What Do Mortgage Closers Earn in Salary and Benefits?

Written By: Joel Palmer, Op-Ed Writer

The professionals who review the final mortgage loan documents, close loans and disburse funds can expect to earn an average salary in the $40,000 range, according to salary surveys available on multiple career websites.

According to Indeed.com, the average salary for mortgage closers in the U.S. is $41,000 a year, while Glassdoor.com lists the national average at a slightly lower $40,570. 

Payscale lists the average national salary for mortgage closers as $45,000 with a range of $34,000 to $58,000. The site lists the national annual average for post closers at $40,000 and $45,122 for senior mortgage loan closers.

Like with any job, the amount a person earns will also depend on the location, the company employing the processor, the amount of experience possessed by the professional, and the value of benefits and bonuses provided. The consensus is that around half of mortgage loan closers have more than 10 years of experience, and those with that amount of experience will typically earn between 10 and 15 percent more than those beginning in the field.

The website Salary.com measured the median salary of mortgage closers and post closers, the latter being less experienced professionals who assist with the closing process by reviewing documents for compliance, completeness and accuracy and obtain missing information. A median salary indicates a middle point where 50 percent of subjects earn less than the median and the other 50 percent earn more.

According to Salary.com, the median salary of a mortgage closer, as of December 28, 2016, was $43,599, with a typical range between $38,039 and $48,054. About 25 percent of all mortgage loan closers earned at least $48,054 while 10 percent made at least $52,110 in base salary.

The median salary of a mortgage post closer was $37,186, with most professionals falling in the range between $32,463 and $42,617. The top 10 percent made at least $47,562.

Certain parts of the country will pay more than the national average or median, while others will pay less.

Salary.com data revealed that closers made an average annual salary of $50,000 in Boston and New York City, $47,000 to $48,000 in most major California markets, $45,800 in Chicago, $44,000 in Denver, $43,000 in Dallas and Houston, $42,000 in Cleveland and Cincinnati, and between $41,000 and $43,000 in Florida markets, including Miama, Tampa, and Jacksonville.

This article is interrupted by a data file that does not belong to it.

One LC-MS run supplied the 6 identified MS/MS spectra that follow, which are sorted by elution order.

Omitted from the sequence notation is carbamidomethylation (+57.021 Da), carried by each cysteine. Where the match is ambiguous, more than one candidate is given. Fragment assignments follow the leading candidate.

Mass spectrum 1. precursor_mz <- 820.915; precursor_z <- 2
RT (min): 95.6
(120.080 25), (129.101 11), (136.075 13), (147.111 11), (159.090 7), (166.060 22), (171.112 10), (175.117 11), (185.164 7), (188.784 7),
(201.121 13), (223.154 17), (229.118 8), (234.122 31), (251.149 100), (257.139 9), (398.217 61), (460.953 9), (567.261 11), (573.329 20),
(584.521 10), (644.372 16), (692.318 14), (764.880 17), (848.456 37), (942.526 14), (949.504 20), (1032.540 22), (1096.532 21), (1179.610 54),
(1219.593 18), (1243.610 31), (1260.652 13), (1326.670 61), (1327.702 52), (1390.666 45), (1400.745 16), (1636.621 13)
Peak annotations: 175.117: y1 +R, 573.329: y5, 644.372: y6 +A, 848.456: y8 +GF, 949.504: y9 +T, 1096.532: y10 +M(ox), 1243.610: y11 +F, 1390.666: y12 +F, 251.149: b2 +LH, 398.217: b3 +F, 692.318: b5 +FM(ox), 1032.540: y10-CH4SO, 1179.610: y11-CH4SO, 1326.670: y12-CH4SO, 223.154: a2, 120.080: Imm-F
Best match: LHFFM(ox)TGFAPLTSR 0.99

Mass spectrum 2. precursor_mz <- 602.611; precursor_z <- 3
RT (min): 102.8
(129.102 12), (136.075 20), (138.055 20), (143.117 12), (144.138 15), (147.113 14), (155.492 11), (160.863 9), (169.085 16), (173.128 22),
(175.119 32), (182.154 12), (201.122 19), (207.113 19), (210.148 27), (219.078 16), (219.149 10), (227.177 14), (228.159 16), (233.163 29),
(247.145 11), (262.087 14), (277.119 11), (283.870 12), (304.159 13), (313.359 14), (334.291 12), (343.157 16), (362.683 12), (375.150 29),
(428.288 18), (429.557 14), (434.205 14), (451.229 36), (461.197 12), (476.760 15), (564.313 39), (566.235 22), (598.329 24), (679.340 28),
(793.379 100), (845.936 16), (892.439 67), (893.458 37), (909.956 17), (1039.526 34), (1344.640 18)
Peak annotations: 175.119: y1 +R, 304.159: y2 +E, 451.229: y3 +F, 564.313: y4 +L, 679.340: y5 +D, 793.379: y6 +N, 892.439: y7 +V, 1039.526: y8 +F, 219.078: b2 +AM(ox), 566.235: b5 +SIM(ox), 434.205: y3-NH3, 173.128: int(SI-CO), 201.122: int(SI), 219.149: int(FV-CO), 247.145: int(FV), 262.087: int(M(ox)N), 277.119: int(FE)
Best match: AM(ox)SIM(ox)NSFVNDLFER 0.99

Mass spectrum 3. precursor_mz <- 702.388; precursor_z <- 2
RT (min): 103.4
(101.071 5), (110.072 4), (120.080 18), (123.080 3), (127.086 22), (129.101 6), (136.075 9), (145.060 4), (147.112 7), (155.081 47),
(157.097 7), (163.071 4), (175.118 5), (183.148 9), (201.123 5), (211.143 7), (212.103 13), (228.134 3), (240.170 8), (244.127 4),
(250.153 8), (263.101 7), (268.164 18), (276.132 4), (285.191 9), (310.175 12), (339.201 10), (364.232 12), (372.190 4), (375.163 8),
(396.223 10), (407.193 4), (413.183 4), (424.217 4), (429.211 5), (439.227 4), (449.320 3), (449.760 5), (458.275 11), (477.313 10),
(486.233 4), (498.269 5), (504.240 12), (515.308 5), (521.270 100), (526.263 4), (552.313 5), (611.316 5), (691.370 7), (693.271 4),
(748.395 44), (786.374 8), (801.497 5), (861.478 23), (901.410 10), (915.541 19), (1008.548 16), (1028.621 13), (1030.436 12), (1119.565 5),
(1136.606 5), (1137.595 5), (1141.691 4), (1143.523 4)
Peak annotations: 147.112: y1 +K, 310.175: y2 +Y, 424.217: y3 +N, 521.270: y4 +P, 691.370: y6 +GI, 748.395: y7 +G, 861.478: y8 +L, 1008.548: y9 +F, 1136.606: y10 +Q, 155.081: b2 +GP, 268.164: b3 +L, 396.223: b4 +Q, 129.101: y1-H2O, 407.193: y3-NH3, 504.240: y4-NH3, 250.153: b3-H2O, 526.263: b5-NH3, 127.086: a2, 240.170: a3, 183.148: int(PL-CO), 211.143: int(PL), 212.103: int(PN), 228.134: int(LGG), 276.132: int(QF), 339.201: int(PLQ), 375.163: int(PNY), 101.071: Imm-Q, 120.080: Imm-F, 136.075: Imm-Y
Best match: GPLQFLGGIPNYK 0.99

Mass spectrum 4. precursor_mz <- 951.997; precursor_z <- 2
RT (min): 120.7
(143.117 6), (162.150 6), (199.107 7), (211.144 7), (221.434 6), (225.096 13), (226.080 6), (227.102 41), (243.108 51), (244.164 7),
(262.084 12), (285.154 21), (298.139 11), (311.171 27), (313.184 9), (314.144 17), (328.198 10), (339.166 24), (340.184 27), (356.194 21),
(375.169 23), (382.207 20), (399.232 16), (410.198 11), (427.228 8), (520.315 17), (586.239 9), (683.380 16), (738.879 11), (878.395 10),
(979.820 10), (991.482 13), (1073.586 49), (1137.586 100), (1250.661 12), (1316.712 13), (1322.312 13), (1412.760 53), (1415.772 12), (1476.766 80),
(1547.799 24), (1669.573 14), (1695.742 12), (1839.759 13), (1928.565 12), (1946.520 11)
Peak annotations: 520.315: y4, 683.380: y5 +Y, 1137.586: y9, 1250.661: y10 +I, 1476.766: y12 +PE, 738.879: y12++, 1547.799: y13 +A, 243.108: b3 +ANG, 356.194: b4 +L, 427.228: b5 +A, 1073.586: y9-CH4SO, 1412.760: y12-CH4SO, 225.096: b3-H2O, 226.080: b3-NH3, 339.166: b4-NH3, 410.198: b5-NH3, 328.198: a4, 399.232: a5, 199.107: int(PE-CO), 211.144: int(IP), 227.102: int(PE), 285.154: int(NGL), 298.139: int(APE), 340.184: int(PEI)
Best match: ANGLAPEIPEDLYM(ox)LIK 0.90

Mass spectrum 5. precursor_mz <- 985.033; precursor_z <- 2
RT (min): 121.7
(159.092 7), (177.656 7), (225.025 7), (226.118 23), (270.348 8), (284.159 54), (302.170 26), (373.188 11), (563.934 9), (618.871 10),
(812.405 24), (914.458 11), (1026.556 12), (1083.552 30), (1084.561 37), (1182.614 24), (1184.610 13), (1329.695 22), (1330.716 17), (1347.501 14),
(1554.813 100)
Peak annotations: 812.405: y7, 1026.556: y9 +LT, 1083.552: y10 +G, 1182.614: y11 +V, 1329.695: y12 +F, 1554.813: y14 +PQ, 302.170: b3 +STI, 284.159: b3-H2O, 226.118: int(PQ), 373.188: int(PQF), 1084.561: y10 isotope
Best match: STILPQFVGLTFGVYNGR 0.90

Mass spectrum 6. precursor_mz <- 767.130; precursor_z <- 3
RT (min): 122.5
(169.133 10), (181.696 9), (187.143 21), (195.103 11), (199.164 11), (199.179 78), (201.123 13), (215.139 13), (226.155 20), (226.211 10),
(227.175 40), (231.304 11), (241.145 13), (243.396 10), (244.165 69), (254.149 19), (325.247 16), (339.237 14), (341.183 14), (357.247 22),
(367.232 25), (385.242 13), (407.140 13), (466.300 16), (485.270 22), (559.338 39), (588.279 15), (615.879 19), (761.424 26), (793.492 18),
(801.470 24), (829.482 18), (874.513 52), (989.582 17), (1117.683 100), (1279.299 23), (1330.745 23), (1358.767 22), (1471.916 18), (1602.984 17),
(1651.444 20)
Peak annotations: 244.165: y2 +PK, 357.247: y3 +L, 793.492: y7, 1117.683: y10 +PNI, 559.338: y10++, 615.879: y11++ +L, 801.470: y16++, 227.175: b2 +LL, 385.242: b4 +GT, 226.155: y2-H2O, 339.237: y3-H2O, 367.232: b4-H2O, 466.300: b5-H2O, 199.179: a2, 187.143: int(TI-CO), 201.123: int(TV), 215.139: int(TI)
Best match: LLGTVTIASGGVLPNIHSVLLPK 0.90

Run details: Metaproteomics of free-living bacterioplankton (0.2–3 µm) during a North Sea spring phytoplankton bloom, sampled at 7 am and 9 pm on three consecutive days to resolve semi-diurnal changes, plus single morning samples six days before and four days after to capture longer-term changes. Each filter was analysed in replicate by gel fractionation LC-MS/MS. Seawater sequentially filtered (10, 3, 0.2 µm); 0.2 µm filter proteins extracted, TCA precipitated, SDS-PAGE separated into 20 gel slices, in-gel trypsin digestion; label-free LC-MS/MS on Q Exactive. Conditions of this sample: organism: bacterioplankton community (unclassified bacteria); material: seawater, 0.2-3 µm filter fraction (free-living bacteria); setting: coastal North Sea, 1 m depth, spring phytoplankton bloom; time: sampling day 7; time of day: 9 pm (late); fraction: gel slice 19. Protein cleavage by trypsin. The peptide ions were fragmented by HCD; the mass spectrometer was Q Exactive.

While the most significant portion of a professional’s income, base salary in most cases accounts for only 70 percent of a mortgage closer’s total compensation. Most in the profession are eligible for medical, dental and even vision benefits. 

Closers can also earn annual bonuses. Regular closers can earn a median annual bonus of nearly $2,000, according Salary.com, while post closers collect median bonuses of $875. 

The total value of company-paid benefits to mortgage underwriters includes Social Security contributions, 401(k) or 403(b) contributions, disability insurance premiums, health insurance premiums, pension funds and paid time off. 

The totality of these benefits, according to Salary.com, results in median total compensation of $66,189 for mortgage closers and $56,360 for post closers.

About the Author

As an NAMP® Opinion Editorial Contributor, Joel Palmer is a freelance writer who spent 10 years as a business and financial reporter and another 10 years in marketing for the insurance and financial services industries. He regularly writes about the mortgage industry, as well as residential and commercial real estate, investments, and retirement income planning. He has also ghostwritten books on starting a business, marketing, and retirement income planning.

Opinion-Editorial (Op-Ed) Disclaimer For NAMP® Library Articles: The views and opinions expressed in the NAMP® Library articles are those of the authors and do not necessarily reflect any official NAMP® policy or position. Examples of analysis performed within this article are only examples. They should not be utilized in real-world application as they are based only on very limited and dated open source information. Assumptions made within the analysis are not reflective of the position of NAMP®. Nothing contained in this article should be considered legal advice.